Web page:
A brief introduction to lungs
What do dinosaurs, ninjas, and The Fonz all have in common? If you said “they are all cool” then you are correct. Another acceptable (and more obvious) answer is that they all have lungs. Why is this more obvious? If they didn’t have lungs, they would be unable breathe, which would be most uncool. Imagine, for example, that The Fonz couldn’t breath. What would happen? For one thing, he wouldn’t be able to say “Ayyyyy”, the very line that earned him an honorary PhD in coolness. I'm sure you now realize why the lungs are so important. But what do they do?
The lungs are just one part of the respiratory system. The primary goal of the respiratory system is to deliver oxygen to the blood and to remove carbon dioxide from the blood to the environment. The respiratory system consists of the controller (signal generator in the brain), the pump (muscles such as the diaphragm and intercostals), and the site of gas flow and exchange (the lungs). Respiration occurs by pumping fresh, oxygenated air in through the trachea and delivering it to the alveoli, which are air sacs that form a blood/gas interface with capillaries to perform the gas exchange. By maintaining concentration gradients, oxygen diffuses through the alveoli to the blood while the carbon dioxide diffuses from the blood to the alveoli.
The trachea splits (bifurcates) in two directions to form airways in the left and right lungs. These airways continue to bifurcate for 15 more generations and become smaller each time. The branches of generation 16 are known as the terminal bronchioles. Up until this point the gas is transported by convection and no gas exchange occurs. Consequently, the first 16 generations are termed “anatomic dead space,” which sounds like something out of a science fiction movie. The next 7 generations are known as the “respiratory zone,” which consists of airways lined with alveoli that end in alveolar sacs (acini). The average person has 300 million alveoli, and each is of about 100 micrometers in diameter. They contribute collectively to a surface area of up to 100 square meters. This huge surface area is ideal for fast gas diffusion, since diffusion is proportional to the surface area.
High frequency oscillatory ventilation (HFOV)
Sometimes, for a variety of causes, the lungs will fail. At this point, the person will have two options: die, or be temporarily transformed into a cyborg. Those who choose the latter are placed on a mechanical ventilator, which allows control over the pressure, volume, and rate of air delivered to the alveoli. The volume of air in a single breath is known as the "tidal volume." Conventional ventilators can have a harmful effect on infants because normal tidal volumes may overstretch the lungs. HFOV is a highly effective alternative, which uses high frequency (10 - 15 breaths per second) and smaller tidal volumes, which reduces the risk of lung damage.
It is important to note that nobody (including The Fonz) really understands why HFOV works so well. Specifically, why do small tidal volumes at high frequencies ventilate so well? How strongly does the frequency depend on the geometry of the lung? We would like to know the answers, so we are in the process of constructing a mathematical model. I am currently continuing the work of the last two generations of immersion participants.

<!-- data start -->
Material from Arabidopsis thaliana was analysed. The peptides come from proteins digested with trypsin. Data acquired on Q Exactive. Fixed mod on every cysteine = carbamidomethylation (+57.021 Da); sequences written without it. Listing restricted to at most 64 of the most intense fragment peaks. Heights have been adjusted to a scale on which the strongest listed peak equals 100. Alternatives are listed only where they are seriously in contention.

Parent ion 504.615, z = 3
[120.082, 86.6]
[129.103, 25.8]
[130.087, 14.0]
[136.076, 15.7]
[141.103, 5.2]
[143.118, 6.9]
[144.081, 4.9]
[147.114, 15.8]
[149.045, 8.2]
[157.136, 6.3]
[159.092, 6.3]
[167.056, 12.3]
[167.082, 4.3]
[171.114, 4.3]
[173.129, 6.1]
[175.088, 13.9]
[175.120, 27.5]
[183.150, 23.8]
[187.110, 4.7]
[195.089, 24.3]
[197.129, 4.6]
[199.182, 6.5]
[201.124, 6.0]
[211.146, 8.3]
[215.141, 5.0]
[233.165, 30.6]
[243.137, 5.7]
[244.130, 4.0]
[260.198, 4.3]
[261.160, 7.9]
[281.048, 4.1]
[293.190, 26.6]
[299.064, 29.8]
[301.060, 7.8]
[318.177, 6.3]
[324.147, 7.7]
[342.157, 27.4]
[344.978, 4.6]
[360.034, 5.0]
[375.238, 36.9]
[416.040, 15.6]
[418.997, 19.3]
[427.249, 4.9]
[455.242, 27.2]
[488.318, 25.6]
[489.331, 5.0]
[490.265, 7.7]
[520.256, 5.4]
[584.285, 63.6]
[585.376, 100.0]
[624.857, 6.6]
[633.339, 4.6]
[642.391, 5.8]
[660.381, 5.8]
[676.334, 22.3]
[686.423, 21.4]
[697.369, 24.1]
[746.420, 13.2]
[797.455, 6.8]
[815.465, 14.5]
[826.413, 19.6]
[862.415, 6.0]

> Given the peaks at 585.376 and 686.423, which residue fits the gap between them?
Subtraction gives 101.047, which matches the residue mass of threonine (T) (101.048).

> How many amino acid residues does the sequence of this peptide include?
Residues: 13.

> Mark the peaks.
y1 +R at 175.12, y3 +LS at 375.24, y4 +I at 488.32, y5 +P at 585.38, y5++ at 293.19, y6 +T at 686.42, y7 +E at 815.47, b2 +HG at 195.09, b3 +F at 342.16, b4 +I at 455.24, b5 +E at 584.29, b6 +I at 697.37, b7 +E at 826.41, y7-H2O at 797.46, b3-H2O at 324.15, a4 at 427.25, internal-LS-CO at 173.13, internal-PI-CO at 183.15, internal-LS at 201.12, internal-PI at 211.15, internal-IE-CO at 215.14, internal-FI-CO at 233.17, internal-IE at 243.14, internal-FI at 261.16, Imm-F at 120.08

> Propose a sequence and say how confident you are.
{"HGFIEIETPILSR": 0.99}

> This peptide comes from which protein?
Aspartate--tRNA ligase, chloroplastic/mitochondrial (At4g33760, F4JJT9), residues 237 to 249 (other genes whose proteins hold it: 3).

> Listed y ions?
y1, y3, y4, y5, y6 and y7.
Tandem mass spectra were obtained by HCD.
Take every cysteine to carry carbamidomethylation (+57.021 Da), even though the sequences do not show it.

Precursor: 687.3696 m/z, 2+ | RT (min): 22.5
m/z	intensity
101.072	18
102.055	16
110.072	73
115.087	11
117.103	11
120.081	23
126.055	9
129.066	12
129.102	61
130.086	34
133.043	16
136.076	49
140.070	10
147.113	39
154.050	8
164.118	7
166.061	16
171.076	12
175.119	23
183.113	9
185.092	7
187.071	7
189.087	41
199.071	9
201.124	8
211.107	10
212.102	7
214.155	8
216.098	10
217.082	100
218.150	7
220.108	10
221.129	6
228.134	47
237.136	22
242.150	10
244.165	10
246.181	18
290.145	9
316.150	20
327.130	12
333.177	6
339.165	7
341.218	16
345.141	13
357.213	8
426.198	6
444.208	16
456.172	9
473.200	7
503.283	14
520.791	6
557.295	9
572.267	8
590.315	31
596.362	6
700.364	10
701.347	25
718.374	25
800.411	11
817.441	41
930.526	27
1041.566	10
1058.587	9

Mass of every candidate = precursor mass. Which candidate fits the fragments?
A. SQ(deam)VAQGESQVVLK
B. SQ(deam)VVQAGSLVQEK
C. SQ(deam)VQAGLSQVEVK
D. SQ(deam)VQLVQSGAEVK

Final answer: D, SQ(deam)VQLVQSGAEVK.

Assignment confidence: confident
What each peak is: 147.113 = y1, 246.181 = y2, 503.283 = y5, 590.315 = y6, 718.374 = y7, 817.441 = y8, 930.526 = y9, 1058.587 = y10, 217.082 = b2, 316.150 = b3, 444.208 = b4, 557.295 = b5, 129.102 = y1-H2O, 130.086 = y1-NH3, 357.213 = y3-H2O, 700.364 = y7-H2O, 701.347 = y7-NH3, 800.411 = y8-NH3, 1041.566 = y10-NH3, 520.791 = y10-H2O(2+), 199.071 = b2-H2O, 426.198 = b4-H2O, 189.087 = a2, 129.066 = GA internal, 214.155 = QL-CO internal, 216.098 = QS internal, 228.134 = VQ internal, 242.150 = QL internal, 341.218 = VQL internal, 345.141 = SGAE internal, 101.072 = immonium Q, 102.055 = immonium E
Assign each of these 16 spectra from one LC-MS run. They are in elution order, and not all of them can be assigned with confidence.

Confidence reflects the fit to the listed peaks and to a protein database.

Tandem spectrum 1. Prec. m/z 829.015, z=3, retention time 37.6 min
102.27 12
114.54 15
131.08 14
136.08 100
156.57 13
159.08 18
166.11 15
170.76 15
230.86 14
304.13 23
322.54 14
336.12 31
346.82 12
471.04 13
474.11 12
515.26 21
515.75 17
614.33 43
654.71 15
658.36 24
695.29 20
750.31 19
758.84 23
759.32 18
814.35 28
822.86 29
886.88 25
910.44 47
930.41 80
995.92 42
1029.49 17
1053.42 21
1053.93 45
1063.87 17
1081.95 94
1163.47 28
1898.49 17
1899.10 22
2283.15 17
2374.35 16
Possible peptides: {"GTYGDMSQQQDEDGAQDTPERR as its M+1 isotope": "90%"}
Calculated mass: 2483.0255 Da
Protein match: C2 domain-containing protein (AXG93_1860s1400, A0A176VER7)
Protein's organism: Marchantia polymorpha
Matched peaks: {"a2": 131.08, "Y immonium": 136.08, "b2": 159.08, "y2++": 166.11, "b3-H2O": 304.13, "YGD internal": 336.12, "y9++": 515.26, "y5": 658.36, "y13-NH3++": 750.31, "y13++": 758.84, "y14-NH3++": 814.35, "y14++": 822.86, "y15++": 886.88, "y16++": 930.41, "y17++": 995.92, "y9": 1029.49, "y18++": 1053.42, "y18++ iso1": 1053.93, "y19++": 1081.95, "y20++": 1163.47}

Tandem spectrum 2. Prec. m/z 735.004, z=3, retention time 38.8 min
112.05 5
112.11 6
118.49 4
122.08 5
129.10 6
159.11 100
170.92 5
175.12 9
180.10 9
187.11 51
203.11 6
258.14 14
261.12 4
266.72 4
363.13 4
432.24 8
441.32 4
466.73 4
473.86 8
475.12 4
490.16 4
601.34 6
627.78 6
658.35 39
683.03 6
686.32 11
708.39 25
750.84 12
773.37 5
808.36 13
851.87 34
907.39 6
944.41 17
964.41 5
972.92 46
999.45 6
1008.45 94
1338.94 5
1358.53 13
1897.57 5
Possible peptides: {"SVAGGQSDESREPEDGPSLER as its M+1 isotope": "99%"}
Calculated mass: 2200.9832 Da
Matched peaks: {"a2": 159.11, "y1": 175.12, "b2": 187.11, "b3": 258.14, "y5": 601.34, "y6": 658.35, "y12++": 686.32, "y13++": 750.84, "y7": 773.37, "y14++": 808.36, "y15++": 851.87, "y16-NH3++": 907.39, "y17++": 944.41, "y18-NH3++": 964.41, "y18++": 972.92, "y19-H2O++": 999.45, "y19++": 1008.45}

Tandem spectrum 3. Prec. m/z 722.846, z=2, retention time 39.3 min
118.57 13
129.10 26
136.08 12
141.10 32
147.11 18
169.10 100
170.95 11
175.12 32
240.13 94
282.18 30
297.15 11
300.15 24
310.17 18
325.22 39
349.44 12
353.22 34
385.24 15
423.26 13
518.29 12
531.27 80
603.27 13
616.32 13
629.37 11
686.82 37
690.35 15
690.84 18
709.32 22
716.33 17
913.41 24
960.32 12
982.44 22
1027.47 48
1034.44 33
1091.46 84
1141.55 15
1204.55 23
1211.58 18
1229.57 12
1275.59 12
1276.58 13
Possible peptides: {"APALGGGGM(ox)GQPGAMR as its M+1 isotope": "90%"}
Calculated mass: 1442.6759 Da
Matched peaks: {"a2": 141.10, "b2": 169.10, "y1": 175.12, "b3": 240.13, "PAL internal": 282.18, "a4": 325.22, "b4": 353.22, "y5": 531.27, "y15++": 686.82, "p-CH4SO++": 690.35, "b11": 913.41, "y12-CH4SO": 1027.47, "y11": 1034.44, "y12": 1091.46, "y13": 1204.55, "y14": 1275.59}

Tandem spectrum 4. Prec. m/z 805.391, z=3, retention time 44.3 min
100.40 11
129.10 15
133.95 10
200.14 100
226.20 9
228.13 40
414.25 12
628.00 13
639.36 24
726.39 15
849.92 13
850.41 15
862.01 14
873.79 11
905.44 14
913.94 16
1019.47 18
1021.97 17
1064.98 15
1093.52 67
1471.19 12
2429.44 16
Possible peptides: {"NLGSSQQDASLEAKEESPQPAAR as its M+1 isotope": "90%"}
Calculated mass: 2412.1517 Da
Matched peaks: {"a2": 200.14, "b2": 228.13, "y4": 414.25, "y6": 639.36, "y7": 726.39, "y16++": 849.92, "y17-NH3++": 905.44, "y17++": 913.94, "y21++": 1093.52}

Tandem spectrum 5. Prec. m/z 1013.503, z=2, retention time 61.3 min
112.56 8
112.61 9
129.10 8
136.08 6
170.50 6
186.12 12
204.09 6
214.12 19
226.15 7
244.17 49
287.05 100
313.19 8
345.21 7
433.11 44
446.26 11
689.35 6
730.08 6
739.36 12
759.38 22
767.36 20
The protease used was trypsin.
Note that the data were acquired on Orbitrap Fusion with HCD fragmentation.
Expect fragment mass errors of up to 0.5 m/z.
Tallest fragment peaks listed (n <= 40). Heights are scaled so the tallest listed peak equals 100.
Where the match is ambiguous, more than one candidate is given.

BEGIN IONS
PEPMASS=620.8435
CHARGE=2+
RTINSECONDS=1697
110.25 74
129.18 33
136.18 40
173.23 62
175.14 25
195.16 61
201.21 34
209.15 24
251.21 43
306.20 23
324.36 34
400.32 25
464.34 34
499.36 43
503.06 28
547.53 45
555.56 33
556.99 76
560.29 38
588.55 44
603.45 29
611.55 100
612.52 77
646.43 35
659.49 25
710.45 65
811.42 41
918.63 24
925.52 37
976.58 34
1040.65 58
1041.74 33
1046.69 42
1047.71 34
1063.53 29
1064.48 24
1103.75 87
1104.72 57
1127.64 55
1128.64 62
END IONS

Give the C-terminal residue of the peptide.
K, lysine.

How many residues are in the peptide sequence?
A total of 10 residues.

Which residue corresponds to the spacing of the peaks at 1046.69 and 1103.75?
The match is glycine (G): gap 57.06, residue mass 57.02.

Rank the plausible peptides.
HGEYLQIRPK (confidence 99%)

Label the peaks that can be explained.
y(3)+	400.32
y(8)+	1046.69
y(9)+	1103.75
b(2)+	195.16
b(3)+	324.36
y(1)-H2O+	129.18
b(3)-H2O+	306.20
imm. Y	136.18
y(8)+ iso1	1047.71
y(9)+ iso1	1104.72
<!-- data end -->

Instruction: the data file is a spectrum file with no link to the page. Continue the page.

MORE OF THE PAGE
The simplest approach is to consider three parameters of airflow in the lungs: resistance, inertance, and compliance. Resistance arises from the geometry of the airway and the viscosity of air, and is essentially the proportionality constant between pressure and flowrate. Inertance is related to the force needed to accelerate air. In both a static model and low frequency spontaneous breathing, this term is absent. However, when you have high frequency oscillations in pressure (as in the case of HFOV), the air constantly has to be accelerated and decelerated. Consequently, inertance will play a much larger role. Finally, compliance is related to the “stretchiness” of the airway. It is defined as the change in volume per change in pressure. High compliance means stretchy, while low compliance means rigid. These three properties are analogous to resistance, inductance, and capacitance in electronic circuits. As a result, much insight regarding frequency response has been gained from studying RLC circuits.
In the past, Dr. Frayer and his students have attempted to model most of the major airways (down to generation 12) by constructing branched RLC circuits and solving for the voltage and current in each generation. So far, I have been able to solve for up to 17 generations including a capacitor model of the respiratory zone. In determining the transfer function (ratio of output pressure to input pressure), I have discovered multiple resonance peaks, the positions of which are highly dependent on the lung compliance. However, most of these peaks are out of the range of frequencies used in HFOV.
Dr. Frayer and I have recently decided to temporarily shelve this model, as it is far too oversimplified and tells us nothing about what occurs in the acinar units. Furthermore, we cannot assume that airflow is entirely convective throughout the lungs, as we have been doing. In both the respiratory zone and in the final generations of the dead space, diffusion plays a larger role than convection in gas transport. We have begun looking into modeling software (Fluent, in particular) to model these complex regions. I will write more about this in the next couple weeks, and hopefully I will have some totally radical and/or awesome pictures.